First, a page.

2: Utilize your helpers! Every year we have to clean our rooms and get them ready for summer cleaning, which, depending on a variety of factors, can take hours. Ever since my first year of teaching, I have stressed to my students that the classroom is our classroom. Since it's our space, I use their help at the end of the year too. They love helping me take down bulletin boards, sort papers, clean desks, or whatever other small things need to be done. This is such a time saver when those work days come, I can focus on the paperwork and more important things. If you just dedicate a few minutes a day or every few days to those cleaning/organizing tasks, you'll be amazed at how much time is saved at the end of the year! 

3: Enjoy it! This time of the year can be crazy. Testing, end of year paperwork, report cards, and all of the other stress can leave all of us feeling drained and counting down the days to the end of the year. My last piece of advice is to make sure you spend some of these last few days and weeks of school enjoying time with your students. Talk with them. Laugh with them. Do some fun activities with them. Eat lunch with them. Enjoy them before they head to the next grade or school and you don't get to see them everyday! 

My Secret Letter: O

a Rafflecopter giveaway



Hop to Shannon from Teach2Love next and read about her tips for the end of the school year! 

Monday, April 4, 2016

Currently: April 2016

In an effort to get myself back into the blogging world, I'm linking up with Farley for this month's Currently.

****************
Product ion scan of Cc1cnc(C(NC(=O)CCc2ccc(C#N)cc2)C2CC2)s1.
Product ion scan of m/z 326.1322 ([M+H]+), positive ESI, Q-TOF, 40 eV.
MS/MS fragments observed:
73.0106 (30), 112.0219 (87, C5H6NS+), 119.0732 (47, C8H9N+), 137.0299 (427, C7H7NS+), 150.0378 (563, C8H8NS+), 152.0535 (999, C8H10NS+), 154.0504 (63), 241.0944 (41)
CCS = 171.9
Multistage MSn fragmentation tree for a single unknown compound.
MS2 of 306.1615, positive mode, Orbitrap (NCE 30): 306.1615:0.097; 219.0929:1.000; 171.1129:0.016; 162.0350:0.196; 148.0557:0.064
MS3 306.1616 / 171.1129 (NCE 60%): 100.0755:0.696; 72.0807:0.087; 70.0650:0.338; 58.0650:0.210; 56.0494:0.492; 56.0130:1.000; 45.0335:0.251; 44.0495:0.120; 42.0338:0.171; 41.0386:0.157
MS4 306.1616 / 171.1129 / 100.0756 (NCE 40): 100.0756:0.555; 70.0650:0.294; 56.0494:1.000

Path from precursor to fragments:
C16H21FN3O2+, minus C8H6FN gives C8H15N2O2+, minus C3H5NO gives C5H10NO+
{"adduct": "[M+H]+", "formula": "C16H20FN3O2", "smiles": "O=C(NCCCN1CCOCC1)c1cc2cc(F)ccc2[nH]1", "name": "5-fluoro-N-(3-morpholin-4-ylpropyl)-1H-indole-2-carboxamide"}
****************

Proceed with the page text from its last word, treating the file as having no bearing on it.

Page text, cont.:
Listening: I LOVE Bob's Burgers. My husband and I catch new episodes every week on Hulu.

Loving: Springtime--warmer weather, rain, flowers, longer days. I love it! 

Thinking: I'm going on a cruise to Mexico, Belize, and Honduras next April and my husband and I are in the planning stages of a trip to the UK/Ireland sometime in the future. If you have suggestions, please share!! 

Wanting: I got a massage over spring break and it was fantastic. I already want another one!

Needing: New clothes for warm weather! I might need another Stitch Fix soon!

Whatever: We went to the Outer Banks last week and took my puppy. He loved the beach so much! 



Saturday, January 23, 2016

Say it, Move it, Write it {A Multi-Sensory Early Literacy Intervention}


For the past few months, there's one activity I've kept in constant rotation with my first graders who are working on CVC words: Say it, Move it, Write it. This is a multi-sensory routine to build one or multiple beginning literacy skills. 

Materials Needed: